Fundraising efforts for the public-private partnership, driven by the Jekyll Island Foundation, began in 2014. Joining more than 260 corporate, foundation, and individual donors, the Jekyll Island Authority contributed 1.1 million, while the Atlanta-based Robert W. Woodruff Foundation donated another $750,000. The design will reflect what the name Mosaic signifies: various facets of Jekyll’s story—nature, history, ecology—compiled as a single narrative under one roof. Climate control means hundreds of artifacts can now be displayed at once.
Inside, an array of sculpted migratory birds will dangle overhead as visitors work back through Jekyll history, beginning with Native American habitation. A circular playscape for kids will expand into the lobby and offer an oversized eagle’s nest and crawl-through marsh exhibit. Other pieces will include a Red Bug beach cruiser, a 1740s reproduction sailboat, a dugout Native American canoe made of Jekyll pine, and a replica hull of the Wanderer—one of America’s last documented slave ships, which landed on the island—that allows visitors to crawl inside and experience the inhumane conditions.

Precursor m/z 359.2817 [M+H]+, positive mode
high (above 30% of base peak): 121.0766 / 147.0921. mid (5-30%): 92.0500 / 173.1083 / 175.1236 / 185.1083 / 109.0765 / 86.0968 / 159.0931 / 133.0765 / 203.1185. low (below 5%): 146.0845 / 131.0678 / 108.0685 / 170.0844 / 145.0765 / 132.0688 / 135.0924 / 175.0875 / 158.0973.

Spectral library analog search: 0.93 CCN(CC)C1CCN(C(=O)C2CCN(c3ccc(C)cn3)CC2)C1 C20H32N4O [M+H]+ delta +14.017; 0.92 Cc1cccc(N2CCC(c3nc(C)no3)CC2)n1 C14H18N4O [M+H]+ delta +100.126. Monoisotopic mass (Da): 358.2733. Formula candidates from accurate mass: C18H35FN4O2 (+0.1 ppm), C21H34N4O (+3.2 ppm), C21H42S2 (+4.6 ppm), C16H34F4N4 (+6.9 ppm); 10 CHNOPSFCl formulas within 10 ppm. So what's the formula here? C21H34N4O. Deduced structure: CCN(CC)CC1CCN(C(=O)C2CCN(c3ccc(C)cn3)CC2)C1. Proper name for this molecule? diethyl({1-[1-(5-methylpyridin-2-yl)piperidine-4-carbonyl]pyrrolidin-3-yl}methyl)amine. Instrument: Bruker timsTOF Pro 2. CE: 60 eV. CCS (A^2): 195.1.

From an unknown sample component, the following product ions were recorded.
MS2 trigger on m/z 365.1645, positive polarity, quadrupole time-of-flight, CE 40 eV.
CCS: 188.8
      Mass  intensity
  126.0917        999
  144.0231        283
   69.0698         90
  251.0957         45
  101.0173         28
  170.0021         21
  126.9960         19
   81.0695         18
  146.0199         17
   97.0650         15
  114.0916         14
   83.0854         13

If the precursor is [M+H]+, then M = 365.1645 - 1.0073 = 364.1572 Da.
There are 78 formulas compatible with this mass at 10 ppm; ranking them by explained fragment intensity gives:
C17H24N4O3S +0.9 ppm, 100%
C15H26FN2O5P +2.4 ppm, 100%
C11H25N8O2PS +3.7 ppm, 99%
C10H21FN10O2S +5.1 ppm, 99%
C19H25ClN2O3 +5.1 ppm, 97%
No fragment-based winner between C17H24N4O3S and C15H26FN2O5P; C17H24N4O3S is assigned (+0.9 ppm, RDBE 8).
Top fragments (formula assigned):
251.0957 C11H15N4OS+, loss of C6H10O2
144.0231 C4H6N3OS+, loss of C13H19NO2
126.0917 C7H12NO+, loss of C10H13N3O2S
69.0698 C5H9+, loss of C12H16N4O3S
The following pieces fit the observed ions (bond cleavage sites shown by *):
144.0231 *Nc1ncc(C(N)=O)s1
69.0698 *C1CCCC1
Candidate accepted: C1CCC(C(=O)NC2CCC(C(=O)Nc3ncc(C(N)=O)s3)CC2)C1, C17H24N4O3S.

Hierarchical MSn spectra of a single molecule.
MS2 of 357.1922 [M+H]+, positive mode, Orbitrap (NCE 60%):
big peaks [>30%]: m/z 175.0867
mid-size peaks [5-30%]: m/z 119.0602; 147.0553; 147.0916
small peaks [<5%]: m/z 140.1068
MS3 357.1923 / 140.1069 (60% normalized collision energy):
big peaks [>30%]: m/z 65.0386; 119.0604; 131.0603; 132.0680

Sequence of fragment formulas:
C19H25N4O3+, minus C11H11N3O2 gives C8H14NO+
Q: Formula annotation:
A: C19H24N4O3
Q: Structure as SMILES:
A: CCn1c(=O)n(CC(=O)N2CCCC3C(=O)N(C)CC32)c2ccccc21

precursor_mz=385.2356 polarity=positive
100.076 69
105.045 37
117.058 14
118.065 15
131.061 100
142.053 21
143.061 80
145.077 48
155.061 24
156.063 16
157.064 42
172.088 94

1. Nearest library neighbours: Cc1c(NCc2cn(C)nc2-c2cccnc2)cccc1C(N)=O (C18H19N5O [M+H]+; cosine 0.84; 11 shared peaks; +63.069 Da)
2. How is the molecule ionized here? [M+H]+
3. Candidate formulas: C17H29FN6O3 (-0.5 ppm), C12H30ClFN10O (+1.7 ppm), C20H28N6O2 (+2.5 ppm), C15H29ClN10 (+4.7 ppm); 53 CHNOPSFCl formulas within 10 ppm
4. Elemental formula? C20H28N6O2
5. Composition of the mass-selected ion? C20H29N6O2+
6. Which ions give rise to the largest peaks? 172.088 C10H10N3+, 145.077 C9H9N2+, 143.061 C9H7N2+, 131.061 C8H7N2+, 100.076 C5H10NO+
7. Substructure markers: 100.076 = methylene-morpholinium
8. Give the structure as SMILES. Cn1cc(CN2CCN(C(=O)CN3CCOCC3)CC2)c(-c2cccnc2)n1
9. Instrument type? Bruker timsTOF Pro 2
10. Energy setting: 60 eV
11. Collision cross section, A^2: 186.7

The museum isn’t meant to stand in for real experiences—such as spotting actual bald eagles—but rather serve as a starter kit for exploring the island’s rich history and natural beauty.
State era Refurbished Studebaker
Among the first treasures to greet Mosaic guests will be a restored four-door 1947 Studebaker—the type of car a family might have used to cruise the new causeway into Jekyll in the 1950s. Accompanied by a vintage Jekyll postcard expanded into a mural, the vehicle will serve as an interactive photo op; guests can sit inside and enjoy period music and a couple of old radio ads, including one celebrating the causeway’s grand opening. “We’re trying to put you in that setting,” said Piatek. “Initially, we were going to cut the poor [car] in half, but it was so pretty, we couldn’t.”
Club era Louis Vuitton luggage